Friday, 17 August 2012

Belfast Fishing Smack

A smack was a traditional fishing boat used off the coast of England and the Atlantic coast of America for most of the 19th century, and even in small numbers up to the Second World War. It was originally a cutter rigged sailing boat until about 1865, when smacks had become so large that cutter main booms were unhandy. From then on, cutters were lengthened and re-rigged and new ketch-rigged smacks were built, but boats varied from port to port. Some boats had a topsail on the mizzen mast, while others had a bowsprit carrying a jib. Large numbers of these boats could be seen operating in fleets from places such as Brixham, Grimsby and Lowestoft. Read more on Wikipedia

Lowry refers to a smack on the River Mersey in his novel Ultramarine; "A dirty Belfast fishing smack , very low in this tide and under a modest spread of brown sail, suddenly careens as she slips through the lapping choppiness of the viscuous Mersey, her patched brown sail bellying slightly out to leeward, leaning, leaning, till her curved gunwale is almost under. 'Oh, look, Dana look, its going right over, its going to capsize, look!' 'Good lord, no,' he gently reassures her with the pressure of his arm. 'It's intended to do that...' But what does anything matter except their love? The fishing smack continues merrily and confidently upon her course down the Mersey." (Pg. 131)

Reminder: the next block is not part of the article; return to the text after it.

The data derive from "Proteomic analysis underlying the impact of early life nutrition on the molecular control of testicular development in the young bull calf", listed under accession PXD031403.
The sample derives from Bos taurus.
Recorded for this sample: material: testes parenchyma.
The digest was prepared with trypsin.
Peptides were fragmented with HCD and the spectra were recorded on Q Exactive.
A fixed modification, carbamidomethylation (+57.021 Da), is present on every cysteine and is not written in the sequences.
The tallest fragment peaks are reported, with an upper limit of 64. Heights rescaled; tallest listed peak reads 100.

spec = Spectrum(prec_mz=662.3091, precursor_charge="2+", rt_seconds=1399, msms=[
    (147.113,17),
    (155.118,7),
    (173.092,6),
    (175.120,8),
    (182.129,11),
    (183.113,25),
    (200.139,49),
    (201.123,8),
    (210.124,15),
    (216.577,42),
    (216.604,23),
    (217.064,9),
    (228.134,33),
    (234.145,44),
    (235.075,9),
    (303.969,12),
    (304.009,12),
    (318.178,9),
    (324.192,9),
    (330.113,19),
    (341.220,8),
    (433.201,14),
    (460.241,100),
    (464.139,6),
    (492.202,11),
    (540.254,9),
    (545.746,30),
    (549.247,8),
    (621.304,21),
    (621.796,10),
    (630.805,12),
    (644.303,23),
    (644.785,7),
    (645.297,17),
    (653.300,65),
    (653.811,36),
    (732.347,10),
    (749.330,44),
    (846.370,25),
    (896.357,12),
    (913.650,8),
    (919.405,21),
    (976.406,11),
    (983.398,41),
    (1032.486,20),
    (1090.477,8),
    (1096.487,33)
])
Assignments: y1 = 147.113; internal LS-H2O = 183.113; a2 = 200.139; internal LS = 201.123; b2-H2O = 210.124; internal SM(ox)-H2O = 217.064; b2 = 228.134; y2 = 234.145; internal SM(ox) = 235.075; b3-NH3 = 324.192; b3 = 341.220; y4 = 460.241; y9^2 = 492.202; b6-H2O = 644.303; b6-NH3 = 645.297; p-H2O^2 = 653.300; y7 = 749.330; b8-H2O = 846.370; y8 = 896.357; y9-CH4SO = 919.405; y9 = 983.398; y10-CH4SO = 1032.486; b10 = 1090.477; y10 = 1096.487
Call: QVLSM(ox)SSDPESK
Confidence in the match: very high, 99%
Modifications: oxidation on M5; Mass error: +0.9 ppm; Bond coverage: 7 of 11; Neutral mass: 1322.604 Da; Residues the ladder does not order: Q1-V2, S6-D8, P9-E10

No comments:

Post a Comment